Dave and I enjoyed walking out to the barn first thing in the morning to let them out into their run and returning to the barn every evening to shut them up safe. We checked on the sheep and talked to the chickens on each trip. It was very bucolic, perhaps too bucolic. I was actually looking forward to the day the last chicken learned to fly so that they could use our automatic chicken door that closed at dusk and opened at dawn.

And then one morning when Dave went out, there were only three live chickens left in the coup. A critter had climbed the fence and found her way through the automatic chicken door. What ever kind of animal it was, the critter must have been working for weeks to find a way into the coup and had finally succeeded.

Dave shut off the automatic door and reinforced the fence, but the next morning the last three chickens were dead.

I was stunned at how sad I felt, way out of proportion to the amount of love I thought I had for those chickens. But I cared. I had treasured the joy in Kieran and Simon and Jasper's responses, the expectation of someday gathering eggs, the pleasure I got from watching the chicks change from fuzzy balls of down to scraggly adolescents, to beautiful adult plumage  in black and white and brown. We would have been butchering our soon. But to have something else butcher them, and not to even eat them all, that was so sad.

Dave and I are working on plans for a more secure chicken coop. Next spring, we'll begin again. After all we should have remembered, chicken lives are fragile, they come and go.

Monarch Festival just down the road

                                                                                               photo by Glen Larson

Why do butterflies matter?

For over a year now, several of our friends have been working on the Monarch Festival in Fergus Falls, to find ways to show as many people as possible the answer to that very question.

Their answer has grown into something wonderful. The Festival, which is going on this week includes music, art, literature, community conversations, talks by local experts about monarch butterflies and prairies and butterfly gardens, puppetry, several art workshops, and the premier of The Butterfly Effect, a documentary film by Deb Wallwork. Every one of the events listed on their web page is worthy of your time.

The Monarch Festival is brought to you "by people who are giving their energy and heart to the effort to save this magnificent and mysterious  insect,  a symbol of the simple, carefree joys of summer,
whose very existence  is now in jeopardy."

This activity is made possible by the voters of Minnesota through grants from the Lake Region Arts Council, thanks to a legislative appropriation from the Arts and Cultural Heritage fund.

Monday, August 3, 2015

Prairie Grass

                                              photo by Glen Larson

Several years ago when we began planting prairie grasses on low lying, frequently wet  parts of our hay field, I recognized two different prairie grasses - Big Blue Stem with tall purplish and three flower stalks (the reason for its common name, Turkey Foot), and Side Oats Gramma, a distinctive shorter grass with all its seeds dangling from one side of the stem. I was ecstatic when I first saw the tall purplish grasses in our fields.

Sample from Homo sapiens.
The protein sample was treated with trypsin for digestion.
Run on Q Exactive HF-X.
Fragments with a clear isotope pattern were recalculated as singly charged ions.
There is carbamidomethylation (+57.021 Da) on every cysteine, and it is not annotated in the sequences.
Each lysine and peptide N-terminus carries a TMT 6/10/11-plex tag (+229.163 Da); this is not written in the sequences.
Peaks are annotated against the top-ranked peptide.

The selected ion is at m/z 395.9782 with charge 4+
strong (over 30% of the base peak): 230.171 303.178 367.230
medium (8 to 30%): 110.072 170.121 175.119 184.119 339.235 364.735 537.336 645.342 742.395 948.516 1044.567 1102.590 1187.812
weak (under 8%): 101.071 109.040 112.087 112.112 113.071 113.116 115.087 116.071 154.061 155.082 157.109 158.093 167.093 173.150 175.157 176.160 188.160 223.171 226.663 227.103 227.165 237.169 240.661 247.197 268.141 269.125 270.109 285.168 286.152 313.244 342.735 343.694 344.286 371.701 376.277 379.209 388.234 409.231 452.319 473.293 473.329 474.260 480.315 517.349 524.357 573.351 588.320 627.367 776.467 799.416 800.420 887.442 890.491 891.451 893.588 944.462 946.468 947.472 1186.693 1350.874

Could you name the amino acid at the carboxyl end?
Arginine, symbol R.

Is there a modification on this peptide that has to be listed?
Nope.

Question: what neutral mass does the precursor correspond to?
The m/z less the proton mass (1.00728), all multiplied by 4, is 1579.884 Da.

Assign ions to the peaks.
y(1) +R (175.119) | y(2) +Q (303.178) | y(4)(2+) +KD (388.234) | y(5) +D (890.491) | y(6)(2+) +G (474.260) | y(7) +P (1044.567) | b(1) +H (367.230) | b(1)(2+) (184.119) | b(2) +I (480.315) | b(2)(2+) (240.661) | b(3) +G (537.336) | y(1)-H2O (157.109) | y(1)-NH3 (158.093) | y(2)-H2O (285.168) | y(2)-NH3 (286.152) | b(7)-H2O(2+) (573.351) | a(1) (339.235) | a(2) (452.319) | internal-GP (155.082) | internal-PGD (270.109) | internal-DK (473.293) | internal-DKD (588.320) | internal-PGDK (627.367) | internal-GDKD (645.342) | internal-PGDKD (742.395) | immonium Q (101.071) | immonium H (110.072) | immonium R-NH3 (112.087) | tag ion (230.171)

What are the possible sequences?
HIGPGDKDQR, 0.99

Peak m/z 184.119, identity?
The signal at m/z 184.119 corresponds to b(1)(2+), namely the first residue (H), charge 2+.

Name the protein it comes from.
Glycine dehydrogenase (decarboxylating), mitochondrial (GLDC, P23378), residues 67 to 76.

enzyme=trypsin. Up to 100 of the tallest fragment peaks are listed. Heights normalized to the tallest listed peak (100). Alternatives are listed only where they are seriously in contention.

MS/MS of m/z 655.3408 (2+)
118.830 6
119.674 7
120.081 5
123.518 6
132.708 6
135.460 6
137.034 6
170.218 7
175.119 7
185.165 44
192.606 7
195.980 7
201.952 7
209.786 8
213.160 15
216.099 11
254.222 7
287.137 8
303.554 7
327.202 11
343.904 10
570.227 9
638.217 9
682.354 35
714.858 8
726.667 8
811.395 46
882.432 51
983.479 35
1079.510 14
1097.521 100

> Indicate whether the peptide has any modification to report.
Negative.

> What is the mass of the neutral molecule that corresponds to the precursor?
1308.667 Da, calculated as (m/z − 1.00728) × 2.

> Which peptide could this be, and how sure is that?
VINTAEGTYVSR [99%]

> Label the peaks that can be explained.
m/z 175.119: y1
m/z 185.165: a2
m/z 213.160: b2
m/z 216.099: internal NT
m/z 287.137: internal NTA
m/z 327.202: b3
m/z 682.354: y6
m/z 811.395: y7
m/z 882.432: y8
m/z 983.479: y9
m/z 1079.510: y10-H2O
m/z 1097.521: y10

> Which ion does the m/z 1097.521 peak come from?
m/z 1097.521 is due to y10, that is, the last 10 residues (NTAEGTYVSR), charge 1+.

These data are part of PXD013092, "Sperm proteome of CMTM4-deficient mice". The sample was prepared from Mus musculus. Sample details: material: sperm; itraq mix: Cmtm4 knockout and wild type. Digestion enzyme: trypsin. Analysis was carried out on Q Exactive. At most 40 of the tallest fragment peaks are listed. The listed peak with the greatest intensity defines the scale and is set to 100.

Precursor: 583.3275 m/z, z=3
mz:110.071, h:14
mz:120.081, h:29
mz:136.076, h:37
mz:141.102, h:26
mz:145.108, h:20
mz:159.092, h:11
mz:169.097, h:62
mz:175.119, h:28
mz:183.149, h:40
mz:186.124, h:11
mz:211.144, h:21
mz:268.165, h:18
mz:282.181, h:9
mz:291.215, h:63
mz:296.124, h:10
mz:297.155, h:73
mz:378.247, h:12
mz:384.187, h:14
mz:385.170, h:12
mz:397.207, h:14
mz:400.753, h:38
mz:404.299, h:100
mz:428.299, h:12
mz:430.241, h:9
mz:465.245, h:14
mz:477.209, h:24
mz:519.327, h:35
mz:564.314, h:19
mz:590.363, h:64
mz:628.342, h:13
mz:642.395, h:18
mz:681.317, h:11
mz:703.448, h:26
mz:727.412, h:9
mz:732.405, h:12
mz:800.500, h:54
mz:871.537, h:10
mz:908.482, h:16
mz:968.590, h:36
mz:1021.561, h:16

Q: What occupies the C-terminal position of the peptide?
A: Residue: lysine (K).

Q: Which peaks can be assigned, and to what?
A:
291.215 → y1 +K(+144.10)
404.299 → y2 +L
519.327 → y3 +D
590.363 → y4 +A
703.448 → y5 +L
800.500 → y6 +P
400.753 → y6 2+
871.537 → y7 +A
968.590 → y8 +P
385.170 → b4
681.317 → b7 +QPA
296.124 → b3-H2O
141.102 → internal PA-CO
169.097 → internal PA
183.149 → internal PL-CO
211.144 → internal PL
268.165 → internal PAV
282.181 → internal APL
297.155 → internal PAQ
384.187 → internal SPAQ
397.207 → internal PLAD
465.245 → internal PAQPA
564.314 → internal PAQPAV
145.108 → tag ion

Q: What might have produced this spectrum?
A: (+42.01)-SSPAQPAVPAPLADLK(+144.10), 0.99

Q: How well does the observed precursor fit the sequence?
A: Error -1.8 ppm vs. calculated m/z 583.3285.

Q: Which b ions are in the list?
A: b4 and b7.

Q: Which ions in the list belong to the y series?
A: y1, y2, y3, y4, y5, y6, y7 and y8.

As that first summer progressed, I keyed out the flowers expecting to find the prairie forbs I knew we had planted - Black-eyed Susan, Purple Prairie Clover,  and Yarrow. I found the Yarrow, but all the other flowers were volunteers, not the species we had planted, and most of the blooms were thistles. This summer was completely different. Not only did we have prairie flowers, but I could identify them all, and hardly any were thistles

So, I decided to key out the grasses, hoping to find more than Big Blue Stem. My books were unhelpful. One key differentiated between reeds, sedges and grasses. Sedges had triangular stems. Grasses had round stems. That was as far as the key went. After a collecting walk, I had ten kinds of round stemmed grasses, all very different.

Photographs are really useless in a grass guide except for Big Blue Stem and Side Oats Gramma - perhaps the reason I can recognize them. Line drawings turned out to be much better for identification. I tentatively labeled one specimen Switch Grass because of the airy spray of tiny, delicate pinkish flowers at the end of each stem. Fantastic. Now I had nine unidentified samples labeled "grass."

Then I found University of California -  Davis' guide to grasses online. It was a real field guide with a real key. I got out my magnifying glass and began:
1) seed heads close to stem or standing away from stem
2) leaves clasping stem with a slit, overlapped, or continuous overlapped
3) nodes or no nodes on stem
4) shape of leaf as it meets stem
5) shape of flowers - tube-like or not
6) root structure

It was a new world. Differences I had never noticed jumped into view when I looked carefully. Switch Grass turned out to be actually Reed Canary Grass,  just as  the yellow daisy like flowers with dark centers which I had identified as Black-eyed Susans  differentiated into both Black-eyed Susans and Grey headed Cone flower when I studied them up close.

From a distance, the prairie is a beautiful sea of waving, undifferentiated flowers and grasses like something nebulous from a poem or a landscape painting. But up close,  each grass is a little miracle, flowers designed to release pollen to the winds and shoots sinking deep into the earth to ensure survival during droughts and prairie fires. Beautiful in form, function and utility.  I'll never look at grasses in the same way again.